— to fall so meekly into line? And Mayor Johnson, whose duty is to safeguard
his city’s Olympic legacy, yet who enthusiastically supports the scheme to erase the Olympics from London’s memory: Is he cynical, devious or merely obsequious?

Whatever his motives, they do him no credit.

The British Olympic Association, with the Princess Royal as its president, finds itself in a delicate position.

But it points out that: ‘It is important that the public has something to remember the 2012 Olympics by, as there is no bricks and mortar legacy from previous London Games of 1908 and 1948.’

Shamefully, the BOA has not been consulted over the proposed name. If and when it is, it must speak truth to power. Because it is the thrilling reality of a London Olympics which have regenerated that long-neglected slice of East London. It is the Olympics
which have created the largest urban park Europe has seen for 200 years.Without the Olympics — and the impetus, urgency and focus they have engendered — nothing would have happened.

We would have heard a stream of highsounding excuses, from arcane planning laws to the credit-crunching recession. But there would have been no rejuvenation. Indeed, not one brick would have been laid upon another.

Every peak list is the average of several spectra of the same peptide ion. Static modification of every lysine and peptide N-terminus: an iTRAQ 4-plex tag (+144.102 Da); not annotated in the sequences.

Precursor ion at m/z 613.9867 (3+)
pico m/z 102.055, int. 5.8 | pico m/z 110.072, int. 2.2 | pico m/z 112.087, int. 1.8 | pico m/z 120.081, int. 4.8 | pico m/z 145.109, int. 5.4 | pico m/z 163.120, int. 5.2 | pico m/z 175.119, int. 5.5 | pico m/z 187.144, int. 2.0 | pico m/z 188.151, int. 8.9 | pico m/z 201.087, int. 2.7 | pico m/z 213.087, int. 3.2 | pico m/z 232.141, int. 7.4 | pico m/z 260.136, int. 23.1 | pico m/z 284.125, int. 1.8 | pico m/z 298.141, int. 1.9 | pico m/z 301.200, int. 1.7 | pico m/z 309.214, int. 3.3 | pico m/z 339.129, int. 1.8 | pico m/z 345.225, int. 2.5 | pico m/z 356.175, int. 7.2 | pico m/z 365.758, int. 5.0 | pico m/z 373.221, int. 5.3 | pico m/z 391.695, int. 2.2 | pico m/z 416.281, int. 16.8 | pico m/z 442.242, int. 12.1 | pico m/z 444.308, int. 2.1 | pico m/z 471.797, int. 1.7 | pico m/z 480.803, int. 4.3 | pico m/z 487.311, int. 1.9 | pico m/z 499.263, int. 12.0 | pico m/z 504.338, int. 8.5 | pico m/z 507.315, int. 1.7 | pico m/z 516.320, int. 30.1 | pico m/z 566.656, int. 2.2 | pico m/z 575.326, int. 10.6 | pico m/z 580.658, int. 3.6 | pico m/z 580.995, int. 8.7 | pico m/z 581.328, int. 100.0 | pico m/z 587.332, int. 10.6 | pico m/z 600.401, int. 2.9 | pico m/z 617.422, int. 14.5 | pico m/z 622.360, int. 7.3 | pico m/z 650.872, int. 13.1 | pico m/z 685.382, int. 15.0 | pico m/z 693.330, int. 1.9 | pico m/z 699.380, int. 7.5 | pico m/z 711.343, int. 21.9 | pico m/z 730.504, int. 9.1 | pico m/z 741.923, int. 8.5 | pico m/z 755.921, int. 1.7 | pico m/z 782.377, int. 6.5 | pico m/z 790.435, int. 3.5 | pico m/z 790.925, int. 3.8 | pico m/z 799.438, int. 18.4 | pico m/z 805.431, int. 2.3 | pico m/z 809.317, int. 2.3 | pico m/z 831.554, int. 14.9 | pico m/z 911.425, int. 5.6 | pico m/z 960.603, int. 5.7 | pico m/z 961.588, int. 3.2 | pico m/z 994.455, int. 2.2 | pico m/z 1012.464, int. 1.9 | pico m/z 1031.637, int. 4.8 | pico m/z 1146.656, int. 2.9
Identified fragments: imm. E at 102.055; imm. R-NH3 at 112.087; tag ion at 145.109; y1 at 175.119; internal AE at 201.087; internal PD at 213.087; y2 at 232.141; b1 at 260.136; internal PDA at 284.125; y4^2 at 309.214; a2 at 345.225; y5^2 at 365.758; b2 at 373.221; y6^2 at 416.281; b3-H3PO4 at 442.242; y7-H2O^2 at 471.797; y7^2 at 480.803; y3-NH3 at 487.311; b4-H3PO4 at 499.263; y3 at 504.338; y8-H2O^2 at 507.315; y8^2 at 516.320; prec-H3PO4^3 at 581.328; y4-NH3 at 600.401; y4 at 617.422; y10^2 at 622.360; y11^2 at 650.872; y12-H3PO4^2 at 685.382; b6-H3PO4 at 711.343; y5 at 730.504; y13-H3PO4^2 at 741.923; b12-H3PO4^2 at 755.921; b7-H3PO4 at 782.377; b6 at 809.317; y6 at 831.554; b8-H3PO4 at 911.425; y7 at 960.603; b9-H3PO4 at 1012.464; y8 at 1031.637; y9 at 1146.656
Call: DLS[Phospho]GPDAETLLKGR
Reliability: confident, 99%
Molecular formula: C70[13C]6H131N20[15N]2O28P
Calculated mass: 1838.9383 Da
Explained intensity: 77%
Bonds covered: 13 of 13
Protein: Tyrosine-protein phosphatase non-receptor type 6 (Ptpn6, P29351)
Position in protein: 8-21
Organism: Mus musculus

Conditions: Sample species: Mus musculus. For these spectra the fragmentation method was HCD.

And how do we plan to mark their titanic contribution to the life of our capital city and our nation? Why, by pretending they never happened, by air-brushing them out of our history. It is more than an outrage, it is a scandal.

Yet an entirely avoidable scandal.

Before still more calamitous errors are made we should take matters out of the hands of self-serving, star-struck mayors. We should ask the Prime Minister to get off his knees and come to his senses. And we should make sure that the message penetrates the Palace.

For the London Olympic Park is a jewel for the ages, a prize worth fighting for. We must not let it go.

Phil’s cunning plan to ease £64m debt

A year has passed since Phil Gartside, the chairman of Bolton Wanderers, tried to
persuade English football’s leading clubs to vote for a two-division Premier League
with no relegation.

Naturally, he was not trying to guarantee Bolton a permanent place at the Premier trough. No, he was earnestly attempting to safeguard the deserving greedy. Yet still his plan was rejected because it didn’t suit the greediest clubs.

But Phil is no quitter and this week he will present an amended version. As before, there will be two divisions of 18 clubs. This time Rangers and Celtic would be added,
because the vigilant Gartside has heard that they attract a good many followers. And,
crucially, relegation would be retained. But here’s the catch.